Neil Travis - May 21, 2012

In one way or another I have been involved in the sport of angling for over 60 years. Forty-seven of those years have been spent fly fishing. While this is not as long as some, during those years I have covered the gamut of fresh water fly fishing from bluegills to salmon. In the course of time I have spent time working in a world famous fly shop, been a Montana river fly fishing guide, taught fly tying, fly casting and aquatic entomology classes. Along the way I served as a board member and state council chairman for Trout Unlimited, been a publisher, editor, and author for a couple fly fishing rags. Now approaching my three score and ten I find myself increasingly reflective, increasingly questioning the relevance of the sport that has consumed most of my leisure time for several decades.

The only thing that we ever truly possess in this life is time. During our working years we sell our time, and to some extent our talent, but the real exchange is in the equation – time = money. King Solomon, set down some excellent observations in The Book of Ecclesiastes as preserved in the Bible. His observations regarded most of our human pursuits wherein we exchange our time to accumulate things. After careful consideration he concluded that most of human endeavor is vanity, a striving after that which is worthless. He noted that some short pursuits have short term value and some are ever necessary, but he concluded that the line between value and vanity is tenuous.  

One of the things that I have observed is our human tendency to ascribe worth to those activities in which we invest our time, especially our leisure time. I have also observed that we tend to clothe those pursuits with a cloak of difficulty. We use this concept of difficulty to justify the time that we invest in attempting to master it. The more difficult it can be to master, the more subtle and numerous the various nuances that can be attached to it the better, because, with difficulty comes value, and with value comes justification for all the time, money and effort one expends pursuing and mastering it.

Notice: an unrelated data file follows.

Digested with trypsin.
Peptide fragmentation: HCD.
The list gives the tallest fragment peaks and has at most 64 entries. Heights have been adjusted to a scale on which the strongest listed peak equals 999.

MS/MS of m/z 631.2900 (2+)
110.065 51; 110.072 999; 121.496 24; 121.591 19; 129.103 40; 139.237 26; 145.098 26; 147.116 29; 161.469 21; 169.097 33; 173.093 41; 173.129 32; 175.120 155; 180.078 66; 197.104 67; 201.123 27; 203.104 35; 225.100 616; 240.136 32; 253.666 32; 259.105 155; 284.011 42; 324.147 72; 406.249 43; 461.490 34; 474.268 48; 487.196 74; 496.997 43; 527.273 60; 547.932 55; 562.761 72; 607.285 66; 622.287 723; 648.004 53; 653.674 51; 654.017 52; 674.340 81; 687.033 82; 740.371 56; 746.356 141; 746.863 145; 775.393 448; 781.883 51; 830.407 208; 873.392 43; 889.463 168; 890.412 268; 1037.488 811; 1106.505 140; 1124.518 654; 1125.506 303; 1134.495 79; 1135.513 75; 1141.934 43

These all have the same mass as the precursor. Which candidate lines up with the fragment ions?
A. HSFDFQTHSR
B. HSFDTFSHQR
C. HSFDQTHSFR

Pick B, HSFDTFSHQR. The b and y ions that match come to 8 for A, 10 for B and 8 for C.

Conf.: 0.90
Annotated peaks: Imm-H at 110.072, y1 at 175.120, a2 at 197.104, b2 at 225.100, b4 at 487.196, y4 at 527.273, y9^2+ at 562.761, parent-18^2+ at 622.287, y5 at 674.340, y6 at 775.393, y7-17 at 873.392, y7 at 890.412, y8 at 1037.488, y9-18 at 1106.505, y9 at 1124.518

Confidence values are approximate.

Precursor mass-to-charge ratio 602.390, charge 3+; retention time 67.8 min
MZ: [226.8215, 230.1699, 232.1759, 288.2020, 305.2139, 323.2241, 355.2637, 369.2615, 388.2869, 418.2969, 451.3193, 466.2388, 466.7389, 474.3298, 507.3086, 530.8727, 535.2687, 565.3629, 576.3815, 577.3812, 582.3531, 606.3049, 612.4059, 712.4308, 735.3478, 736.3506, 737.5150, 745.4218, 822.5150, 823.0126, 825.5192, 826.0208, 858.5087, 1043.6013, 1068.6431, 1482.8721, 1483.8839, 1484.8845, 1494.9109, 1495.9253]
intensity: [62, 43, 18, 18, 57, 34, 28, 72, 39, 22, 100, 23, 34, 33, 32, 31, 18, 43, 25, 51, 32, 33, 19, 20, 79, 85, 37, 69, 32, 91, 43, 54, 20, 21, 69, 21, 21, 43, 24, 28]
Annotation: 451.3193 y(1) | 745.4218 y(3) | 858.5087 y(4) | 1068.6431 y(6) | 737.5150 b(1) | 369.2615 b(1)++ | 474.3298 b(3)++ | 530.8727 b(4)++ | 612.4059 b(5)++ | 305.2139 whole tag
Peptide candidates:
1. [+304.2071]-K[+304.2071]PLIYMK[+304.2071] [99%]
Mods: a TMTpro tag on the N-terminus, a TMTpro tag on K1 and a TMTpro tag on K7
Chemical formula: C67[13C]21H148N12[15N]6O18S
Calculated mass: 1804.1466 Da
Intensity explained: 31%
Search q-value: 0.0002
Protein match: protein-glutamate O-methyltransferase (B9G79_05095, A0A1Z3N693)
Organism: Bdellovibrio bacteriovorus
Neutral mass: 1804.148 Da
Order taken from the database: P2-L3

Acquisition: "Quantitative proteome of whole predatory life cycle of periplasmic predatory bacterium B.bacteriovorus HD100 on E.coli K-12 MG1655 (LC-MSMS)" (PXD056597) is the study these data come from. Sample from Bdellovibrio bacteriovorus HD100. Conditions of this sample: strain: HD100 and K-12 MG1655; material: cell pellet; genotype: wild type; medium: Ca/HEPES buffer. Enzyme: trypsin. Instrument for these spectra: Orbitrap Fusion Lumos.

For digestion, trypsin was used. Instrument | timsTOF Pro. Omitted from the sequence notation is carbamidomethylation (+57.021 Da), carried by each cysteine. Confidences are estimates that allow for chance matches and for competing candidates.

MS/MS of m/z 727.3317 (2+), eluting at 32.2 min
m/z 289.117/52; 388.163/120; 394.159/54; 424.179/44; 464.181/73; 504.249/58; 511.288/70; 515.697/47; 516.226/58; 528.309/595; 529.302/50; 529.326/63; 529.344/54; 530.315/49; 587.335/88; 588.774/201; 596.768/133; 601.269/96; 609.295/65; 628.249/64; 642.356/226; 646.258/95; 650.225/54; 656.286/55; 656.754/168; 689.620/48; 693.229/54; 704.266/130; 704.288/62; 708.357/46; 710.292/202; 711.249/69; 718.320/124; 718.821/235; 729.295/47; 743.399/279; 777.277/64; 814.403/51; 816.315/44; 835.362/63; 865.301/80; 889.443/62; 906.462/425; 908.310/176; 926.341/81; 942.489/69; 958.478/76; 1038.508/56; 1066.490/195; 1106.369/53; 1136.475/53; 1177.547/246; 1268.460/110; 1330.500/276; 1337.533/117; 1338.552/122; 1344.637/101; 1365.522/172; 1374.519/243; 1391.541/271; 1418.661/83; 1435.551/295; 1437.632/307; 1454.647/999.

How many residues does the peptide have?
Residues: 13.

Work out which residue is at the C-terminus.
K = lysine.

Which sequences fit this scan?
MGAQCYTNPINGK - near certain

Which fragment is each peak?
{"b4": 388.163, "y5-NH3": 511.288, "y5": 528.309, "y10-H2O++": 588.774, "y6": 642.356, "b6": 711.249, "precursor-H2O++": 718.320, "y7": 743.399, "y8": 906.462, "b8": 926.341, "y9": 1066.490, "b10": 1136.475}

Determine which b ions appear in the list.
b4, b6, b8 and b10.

This brings us to the sport of fly fishing. What causes a grown man or woman to invest hours of valuable time pursuing a cold blooded creature with an IQ that is barely measurably and feel very proud when they manage to hook and land one? We have vested this creature with intelligence, cunning, selectivity and a degree of difficulty that makes the investment of the time that is involved in its capture a worthwhile exchange for our time.

In addition, we have wrapped up the sport of fly fishing with all manner of subtle nuances, we have made the mastery of the sport as difficult as possible, and we have bequeathed those that we perceive as having mastered the sport with hero status.